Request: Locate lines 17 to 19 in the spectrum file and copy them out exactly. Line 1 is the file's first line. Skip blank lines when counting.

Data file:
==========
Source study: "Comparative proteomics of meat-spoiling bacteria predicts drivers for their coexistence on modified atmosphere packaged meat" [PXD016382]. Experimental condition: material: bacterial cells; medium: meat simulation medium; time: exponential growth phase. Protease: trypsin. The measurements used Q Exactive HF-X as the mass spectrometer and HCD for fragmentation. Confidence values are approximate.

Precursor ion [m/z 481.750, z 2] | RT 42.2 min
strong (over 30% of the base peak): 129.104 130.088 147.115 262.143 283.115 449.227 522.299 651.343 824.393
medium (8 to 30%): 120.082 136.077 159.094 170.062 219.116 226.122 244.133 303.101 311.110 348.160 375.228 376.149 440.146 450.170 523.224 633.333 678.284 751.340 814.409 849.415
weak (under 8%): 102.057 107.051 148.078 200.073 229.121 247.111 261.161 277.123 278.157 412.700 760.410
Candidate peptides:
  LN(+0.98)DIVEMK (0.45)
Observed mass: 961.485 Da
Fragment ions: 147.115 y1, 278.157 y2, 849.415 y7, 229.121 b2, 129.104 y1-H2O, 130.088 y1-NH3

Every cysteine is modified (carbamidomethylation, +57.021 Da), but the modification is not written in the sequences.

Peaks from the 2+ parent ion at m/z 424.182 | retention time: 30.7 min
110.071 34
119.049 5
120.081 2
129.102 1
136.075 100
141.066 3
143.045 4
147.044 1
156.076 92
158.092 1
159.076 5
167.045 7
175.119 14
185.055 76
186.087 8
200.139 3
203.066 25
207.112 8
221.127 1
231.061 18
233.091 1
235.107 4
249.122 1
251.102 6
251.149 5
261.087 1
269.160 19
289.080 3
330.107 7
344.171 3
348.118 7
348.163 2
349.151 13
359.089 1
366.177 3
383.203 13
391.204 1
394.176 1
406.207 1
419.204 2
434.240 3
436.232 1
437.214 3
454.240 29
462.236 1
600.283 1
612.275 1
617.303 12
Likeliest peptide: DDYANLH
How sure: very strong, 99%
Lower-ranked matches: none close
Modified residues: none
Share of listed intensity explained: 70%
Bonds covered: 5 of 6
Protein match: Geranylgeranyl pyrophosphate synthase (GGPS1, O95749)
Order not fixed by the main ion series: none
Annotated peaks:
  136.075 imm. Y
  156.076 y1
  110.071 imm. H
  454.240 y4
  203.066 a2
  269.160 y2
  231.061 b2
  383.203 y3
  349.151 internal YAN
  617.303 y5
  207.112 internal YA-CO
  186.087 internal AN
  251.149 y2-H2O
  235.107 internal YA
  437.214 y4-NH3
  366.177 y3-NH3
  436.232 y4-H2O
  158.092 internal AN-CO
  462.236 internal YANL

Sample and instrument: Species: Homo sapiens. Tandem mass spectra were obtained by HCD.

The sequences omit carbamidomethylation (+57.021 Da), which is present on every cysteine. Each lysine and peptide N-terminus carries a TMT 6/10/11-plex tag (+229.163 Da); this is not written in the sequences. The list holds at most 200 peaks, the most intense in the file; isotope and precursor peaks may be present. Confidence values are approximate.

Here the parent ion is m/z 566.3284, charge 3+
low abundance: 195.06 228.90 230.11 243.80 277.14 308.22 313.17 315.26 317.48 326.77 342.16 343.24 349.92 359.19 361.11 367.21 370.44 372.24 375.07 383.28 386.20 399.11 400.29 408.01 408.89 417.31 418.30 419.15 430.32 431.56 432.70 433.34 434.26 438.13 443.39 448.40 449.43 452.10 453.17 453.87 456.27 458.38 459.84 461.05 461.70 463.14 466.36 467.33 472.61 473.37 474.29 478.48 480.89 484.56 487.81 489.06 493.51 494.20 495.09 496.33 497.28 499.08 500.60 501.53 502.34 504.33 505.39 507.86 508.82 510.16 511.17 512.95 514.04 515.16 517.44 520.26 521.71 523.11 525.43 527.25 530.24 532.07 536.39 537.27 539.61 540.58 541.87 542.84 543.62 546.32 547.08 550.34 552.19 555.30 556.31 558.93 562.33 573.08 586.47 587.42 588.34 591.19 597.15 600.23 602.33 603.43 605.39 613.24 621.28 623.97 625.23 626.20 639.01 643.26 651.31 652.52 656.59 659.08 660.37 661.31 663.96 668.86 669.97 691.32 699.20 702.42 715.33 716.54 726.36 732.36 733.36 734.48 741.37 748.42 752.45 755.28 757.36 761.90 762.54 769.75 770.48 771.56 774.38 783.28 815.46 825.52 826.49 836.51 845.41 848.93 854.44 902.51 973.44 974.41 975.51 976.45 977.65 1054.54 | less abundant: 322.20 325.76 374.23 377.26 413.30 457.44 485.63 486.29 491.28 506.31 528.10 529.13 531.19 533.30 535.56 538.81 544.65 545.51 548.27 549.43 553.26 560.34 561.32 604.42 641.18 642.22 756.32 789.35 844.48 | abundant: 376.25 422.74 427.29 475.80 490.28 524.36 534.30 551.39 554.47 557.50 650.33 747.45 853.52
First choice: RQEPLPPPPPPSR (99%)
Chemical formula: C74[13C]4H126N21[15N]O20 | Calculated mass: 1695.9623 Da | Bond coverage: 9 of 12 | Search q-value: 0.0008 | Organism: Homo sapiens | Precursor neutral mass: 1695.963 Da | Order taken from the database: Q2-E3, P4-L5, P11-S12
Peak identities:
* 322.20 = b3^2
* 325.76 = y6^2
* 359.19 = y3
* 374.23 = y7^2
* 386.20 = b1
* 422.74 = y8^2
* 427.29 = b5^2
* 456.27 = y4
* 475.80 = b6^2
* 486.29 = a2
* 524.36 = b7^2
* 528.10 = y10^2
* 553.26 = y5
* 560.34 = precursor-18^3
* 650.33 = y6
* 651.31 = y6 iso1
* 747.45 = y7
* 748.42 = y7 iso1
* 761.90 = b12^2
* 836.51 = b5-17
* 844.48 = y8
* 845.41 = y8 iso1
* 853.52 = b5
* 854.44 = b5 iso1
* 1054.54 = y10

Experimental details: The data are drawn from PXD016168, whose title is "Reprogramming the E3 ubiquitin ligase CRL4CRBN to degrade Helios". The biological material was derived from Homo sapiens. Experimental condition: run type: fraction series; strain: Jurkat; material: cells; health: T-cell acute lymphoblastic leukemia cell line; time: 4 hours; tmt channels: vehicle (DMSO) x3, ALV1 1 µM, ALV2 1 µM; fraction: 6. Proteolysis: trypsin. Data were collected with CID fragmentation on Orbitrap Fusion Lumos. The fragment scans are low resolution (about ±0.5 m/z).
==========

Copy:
141.066 3
143.045 4
147.044 1